Every FP&A change-management strategy must include an understanding of the unique characteristics of the change, a supporting structure to implement the strategy, and analysis of the risks and potential resistance to the change.

When implementing a change to FP&A strategy, it is important to keep in mind “ADKAR” (awareness, desire, knowledge, ability, and reinforcement). Can the organization answer the following questions in the affirmative:

  • Is there the Awareness of the need for change?
  • Is there the Desire to participate in and support the change?
  • Is there the Knowledge about how to change?
  • Is there the Ability to implement the required skills and behaviors?
  • Is there Reinforcement to sustain the change?

The process of change can be broken down into three parts:

  • Preparing for change
  • Managing the change
  • Reinforcing the change

Preparing for change incorporates defining the FP&A change-management strategy, preparing the change management team, and developing the sponsorship model. Managing the change involves developing the plans and taking action to implement them. Reinforcing the change means collecting and analyzing feedback, diagnosing the gaps and managing any resistance, and implementing corrective actions and celebrating success.

Start at the top

In my experience, there are a number of actions an organization should take to maximize the likelihood of success when there is a need to change FP&A strategy and then manage that change.

An organization needs to lead with its culture. The organization needs to address and overcome any cultural resistance and leverage cultural support for change. As Lou Gerstner, former CEO of IBM famously stated, “culture is everything.” To be successful, the organization needs to start at the top, where almost all successful change originates. The advance work must be done to ensure that everyone agrees about the case for the FP&A change and the particulars for implementing it.

Every layer of the organization needs to be involved in the change and take ownership. Often, it is the midlevel and front-line people who can make or break the effort.

Engage employees

The organization needs to make the rational and emotional need for change at the same time. To truly engage employees, in addition to presenting the business rationale, management needs to connect with staff in a way that generates genuine commitment to the change.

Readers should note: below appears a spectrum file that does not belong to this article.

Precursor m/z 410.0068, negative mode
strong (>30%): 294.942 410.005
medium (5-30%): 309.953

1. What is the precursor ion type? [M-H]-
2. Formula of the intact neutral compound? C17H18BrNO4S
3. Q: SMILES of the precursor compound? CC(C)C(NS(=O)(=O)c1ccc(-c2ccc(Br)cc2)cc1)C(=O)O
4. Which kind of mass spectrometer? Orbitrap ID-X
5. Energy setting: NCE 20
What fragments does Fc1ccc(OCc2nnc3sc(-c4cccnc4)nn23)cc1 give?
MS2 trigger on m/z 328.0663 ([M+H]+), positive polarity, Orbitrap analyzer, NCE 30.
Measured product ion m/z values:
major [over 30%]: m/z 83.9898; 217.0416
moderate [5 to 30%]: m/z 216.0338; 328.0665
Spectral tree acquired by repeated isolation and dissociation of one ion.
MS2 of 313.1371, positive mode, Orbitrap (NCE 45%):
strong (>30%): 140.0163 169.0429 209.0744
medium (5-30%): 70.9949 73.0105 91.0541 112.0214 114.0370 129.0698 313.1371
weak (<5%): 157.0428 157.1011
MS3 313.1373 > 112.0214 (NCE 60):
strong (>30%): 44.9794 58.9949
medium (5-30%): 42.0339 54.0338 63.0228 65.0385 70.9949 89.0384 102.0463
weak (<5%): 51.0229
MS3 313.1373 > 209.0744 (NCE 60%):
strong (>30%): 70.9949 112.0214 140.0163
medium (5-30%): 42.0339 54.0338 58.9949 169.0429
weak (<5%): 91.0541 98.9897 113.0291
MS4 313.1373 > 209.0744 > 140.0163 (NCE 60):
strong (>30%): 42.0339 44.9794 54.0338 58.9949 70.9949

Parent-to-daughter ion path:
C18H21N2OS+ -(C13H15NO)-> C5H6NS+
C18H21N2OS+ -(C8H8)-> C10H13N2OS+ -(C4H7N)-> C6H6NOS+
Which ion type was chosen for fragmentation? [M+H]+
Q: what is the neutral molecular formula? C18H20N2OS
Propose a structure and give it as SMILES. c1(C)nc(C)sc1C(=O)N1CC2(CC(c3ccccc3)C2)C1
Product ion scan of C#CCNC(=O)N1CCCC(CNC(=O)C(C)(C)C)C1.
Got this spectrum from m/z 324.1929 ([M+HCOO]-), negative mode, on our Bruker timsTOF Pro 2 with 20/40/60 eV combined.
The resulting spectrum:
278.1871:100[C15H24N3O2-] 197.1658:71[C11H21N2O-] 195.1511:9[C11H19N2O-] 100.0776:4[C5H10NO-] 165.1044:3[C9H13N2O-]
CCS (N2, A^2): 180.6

The organization should leverage both formal and informal solutions. Formal solutions include structure and compensation, while an informal solution is more reflected in the culture of the organization.

Organizations must also focus on assessing and adapting to what is and isn’t working throughout the entire change process, just like the argument we have made about adopting dynamic rather than static planning. The world is moving too fast, and the velocity and magnitude of change are too great not to be constantly monitoring the situation and making adjustments in real time.

To learn more about how dynamic planning lets you update your financial forecast to react to events, click the button in the banner on the top right to download the research paper from Aberdeen Group.

We will be addressing these issues and more at the many FP&A roundtables and conferences we will be hosting in 2018. We hope to see you at the SAP-Centric Financials conference in Plano, Texas (Dallas area) March 19-21, and at SAPPHIRE NOW in Orlando June 5–7.

2018 will be a busy year with FP&A Roundtables in Chicago, Boston, San Diego, Atlanta, San Francisco, Dallas/Fort Worth, Las Vegas, Jeddah, Hong Kong, London, Denver, Charlotte, Raleigh, New York City, Singapore, Bahrain, Kuwait, Frankfurt, Dubai, Kuala Lumpur, Prague, and many other locations around the world to support the global FP&A community.

Follow SAP Finance online: @SAPFinance (Twitter)  | LinkedIn | FacebookYouTube


Brian Kalish

About Brian Kalish

Brian Kalish is founder and principal at Kalish Consulting. As a public speaker and writer addressing many of the most topical issues facing treasury and FP&A professionals today, he is passionately committed to building and connecting the global FP&A community. He hosts FP&A Roundtable meetings in North America, Europe, Asia, and South America. Brian is former executive director of the global FP&A Practice at AFP. He has over 20 years experience in finance, FP&A, treasury, and investor relations. Before joining AFP, he held a number of treasury and finance positions with the FHLB, Washington Mutual/JP Morgan, NRUCFC, Fifth Third Bank, and Fannie Mae. Brian attended Georgia Tech in Atlanta, GA for his undergraduate studies and the Pamplin College of Business at Virginia Tech for his graduate work. In 2014, Brian was awarded the Global Certified Corporate FP&A Professional designation.

Disclosure Effectiveness Weakened By Complicated Ownership

Olivia Berkman